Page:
I was a fastball hitter," Henry Kimbro would boast. "You
couldn't shoot that ball by me with a rifle. And I was
fast--woooo, I was fast. And strong as an ox."
In truth, the 5'8", 175-pound Kimbro had a blend of speed and
power that was unique for his time. But chances are you've never
heard of him, because Kimbro, who died last week at 87, played
his entire career--from 1938 through 1953--in the Negro leagues.
By the time Jackie Robinson broke baseball's color barrier, in
1947, Kimbro was 35 and considered by major league scouts to be
well into his athletic dotage.
Actually, he was close to his prime. In 1944 he led the Negro
National League in stolen bases. In 1946 he hit .371, and the
next season, the year of Robinson's historic debut, he averaged
.363. Negro league statistics were frequently unreliable, but it
is believed Kimbro hit .300 or better at least eight times in
his career. He played in five Negro league all-star games, four
of those coming between 1943 and '47, when he was with the
Baltimore Elite Giants.
He was also considered to be the league's finest defensive
centerfielder, despite an acknowledged weakness in fielding
ground balls. "Fields in those days had rocks, gravel, all kinds
of stuff to make a ball kick up in your face," he once said. "I
got kind of ball shy. A grounder would come to me, and everybody
would hold their breath." But he compensated for this defect
with his speed in the gaps and a powerful throwing arm.
Kimbro excelled in winter league ball, playing with and against
big leaguers. He led the Cuban league with a .346 average in the
After playing most of his career with the Elite Giants, where he
was a teammate of future Brooklyn Dodgers stars Roy Campanella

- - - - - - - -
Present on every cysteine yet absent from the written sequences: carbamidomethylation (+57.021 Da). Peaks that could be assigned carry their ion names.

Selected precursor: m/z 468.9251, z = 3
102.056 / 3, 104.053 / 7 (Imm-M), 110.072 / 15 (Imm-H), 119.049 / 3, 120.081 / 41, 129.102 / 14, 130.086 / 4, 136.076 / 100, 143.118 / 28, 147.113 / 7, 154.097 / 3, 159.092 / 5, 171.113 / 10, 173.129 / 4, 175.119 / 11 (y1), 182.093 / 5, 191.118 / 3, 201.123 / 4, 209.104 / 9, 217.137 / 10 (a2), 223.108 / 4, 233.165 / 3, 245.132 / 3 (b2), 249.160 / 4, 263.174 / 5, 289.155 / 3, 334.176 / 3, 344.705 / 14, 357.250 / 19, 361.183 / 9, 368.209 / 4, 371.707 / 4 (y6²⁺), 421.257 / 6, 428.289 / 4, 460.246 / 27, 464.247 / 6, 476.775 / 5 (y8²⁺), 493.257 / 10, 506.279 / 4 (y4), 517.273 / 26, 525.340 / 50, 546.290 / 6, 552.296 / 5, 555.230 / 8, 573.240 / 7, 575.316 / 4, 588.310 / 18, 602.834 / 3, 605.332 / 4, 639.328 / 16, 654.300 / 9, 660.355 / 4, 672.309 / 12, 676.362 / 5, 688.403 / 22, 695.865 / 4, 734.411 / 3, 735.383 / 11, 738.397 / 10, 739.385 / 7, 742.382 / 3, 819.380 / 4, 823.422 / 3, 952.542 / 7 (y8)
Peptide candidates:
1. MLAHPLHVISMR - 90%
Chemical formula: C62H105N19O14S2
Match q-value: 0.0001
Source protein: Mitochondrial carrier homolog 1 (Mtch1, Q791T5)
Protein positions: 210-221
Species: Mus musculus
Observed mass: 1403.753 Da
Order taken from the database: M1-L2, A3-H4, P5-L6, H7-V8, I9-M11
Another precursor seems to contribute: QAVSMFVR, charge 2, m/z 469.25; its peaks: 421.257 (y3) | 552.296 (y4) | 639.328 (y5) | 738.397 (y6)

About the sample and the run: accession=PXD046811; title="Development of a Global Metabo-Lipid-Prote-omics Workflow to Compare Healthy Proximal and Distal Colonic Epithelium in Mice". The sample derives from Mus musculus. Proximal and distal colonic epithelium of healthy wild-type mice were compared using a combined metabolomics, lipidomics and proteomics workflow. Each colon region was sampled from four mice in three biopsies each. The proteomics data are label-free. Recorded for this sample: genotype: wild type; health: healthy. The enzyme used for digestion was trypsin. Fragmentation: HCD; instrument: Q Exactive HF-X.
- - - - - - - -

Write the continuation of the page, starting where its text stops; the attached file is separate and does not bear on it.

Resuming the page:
and Jim Gilliam, Kimbro spent his last two seasons with the
Birmingham Black Barons. He retired in 1953 at age 41. Even near
the end he played with an intensity bordering on ferocity. "He
was the wildest man I ever saw in baseball," said longtime Negro
leaguer Ted Radcliffe. "And absolutely the hardest to manage."
Kimbro was considered aloof by his teammates. A quiet man who
had only a grade school education, he blamed his isolation on
his inability to express himself properly. "It just tore me all
to pieces," he said. "People started calling me 'bad man' and
even 'evil.' It just followed me all around my whole baseball
Nevertheless, Kimbro managed his professional and personal life
skillfully enough after his playing days had ended. He founded
Bill's Cab, a taxi service in his native Nashville, and operated
it successfully for 22 years.
Kimbro is survived by his wife and four children. He was of a
generation of African-American ballplayers who had the bad luck
to be born too soon and, therefore, to die largely unappreciated.
B/W PHOTO: AP Unsung star When Robinson broke the color line in '47, Kimbro was 35 and still close to his prime.